Before we had very specific and narrow health disciplines, the pioneers in health were those who were the best thinkers. They weren’t neurosurgeons, oncologists, registered dietitians, or dentists. They were philosophers, people who had the right mind to ask the questions that could, even through contemplation alone, move the health field forward.
This includes men like Hippocrates, considered the father of medicine, who was one of the first to understand that illness had a cause and was not simply a result of spiritual wrath. Aristotle, not often remembered for his contributions to health, played a big role in progressing health and medicine forward through his thinking. The same can be said of Sigmund Freud. The list goes on and on.
Of course, over the years as we have learned more about the human body and our universe as a whole, we have developed more specific disciplines that have led us away from thinking about health and nutrition in the way some of these great ancient thinkers used to. There is an obvious benefit to the development of these specializations but I challenge that the removal of philosophy from health has also hurt us.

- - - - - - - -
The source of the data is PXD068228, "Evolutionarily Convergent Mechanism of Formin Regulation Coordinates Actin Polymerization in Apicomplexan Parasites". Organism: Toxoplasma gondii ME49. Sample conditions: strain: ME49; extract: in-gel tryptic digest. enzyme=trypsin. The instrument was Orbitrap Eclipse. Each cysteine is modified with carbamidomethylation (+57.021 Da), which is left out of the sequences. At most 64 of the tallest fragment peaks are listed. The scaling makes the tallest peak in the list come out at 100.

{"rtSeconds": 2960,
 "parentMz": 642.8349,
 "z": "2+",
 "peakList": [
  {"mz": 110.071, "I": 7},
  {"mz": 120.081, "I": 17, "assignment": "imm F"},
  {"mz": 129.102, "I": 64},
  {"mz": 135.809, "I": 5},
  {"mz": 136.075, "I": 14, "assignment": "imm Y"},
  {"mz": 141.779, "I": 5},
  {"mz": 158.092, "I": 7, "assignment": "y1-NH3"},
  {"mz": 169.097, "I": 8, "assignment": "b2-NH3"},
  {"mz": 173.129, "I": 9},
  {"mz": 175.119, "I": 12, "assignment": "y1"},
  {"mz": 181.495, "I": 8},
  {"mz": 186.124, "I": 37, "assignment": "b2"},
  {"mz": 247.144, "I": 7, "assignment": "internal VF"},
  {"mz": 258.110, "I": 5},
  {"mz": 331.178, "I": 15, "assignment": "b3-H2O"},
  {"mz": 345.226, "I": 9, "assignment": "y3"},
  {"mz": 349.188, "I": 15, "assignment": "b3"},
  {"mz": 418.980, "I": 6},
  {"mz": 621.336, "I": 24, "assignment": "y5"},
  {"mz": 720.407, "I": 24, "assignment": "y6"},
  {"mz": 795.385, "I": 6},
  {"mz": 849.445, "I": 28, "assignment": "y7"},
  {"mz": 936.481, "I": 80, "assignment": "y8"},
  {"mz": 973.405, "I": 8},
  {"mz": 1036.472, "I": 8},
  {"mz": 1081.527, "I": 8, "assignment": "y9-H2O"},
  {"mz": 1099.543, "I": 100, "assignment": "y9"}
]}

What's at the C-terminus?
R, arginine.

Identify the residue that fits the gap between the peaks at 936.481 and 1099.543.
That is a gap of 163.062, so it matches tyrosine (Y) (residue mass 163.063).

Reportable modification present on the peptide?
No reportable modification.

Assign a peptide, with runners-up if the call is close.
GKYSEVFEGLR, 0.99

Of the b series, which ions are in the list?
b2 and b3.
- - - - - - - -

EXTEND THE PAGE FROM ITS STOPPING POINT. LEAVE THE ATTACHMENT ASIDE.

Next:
After spending the last 5 years researching nutrition, health, and exercise I have realized that not all questions regarding our health can be answered with pure science. Questions like: What diet is right for me?, How do I learn to eat intuitively?, Why is it hard to change our opinion about nutrition?, What can I have during a fast? What role does nature play in health care? etc.
I think that being able to spend time thinking on these thoughts and coming up with different routes for answering them is a lost art in health and is one of the reasons why I am so interested in devoting time towards it.
In this newsletter, you will be receiving not only new up to date health science information but also health philosophy to help put you in the right frame of mind to take control of your health once and for all!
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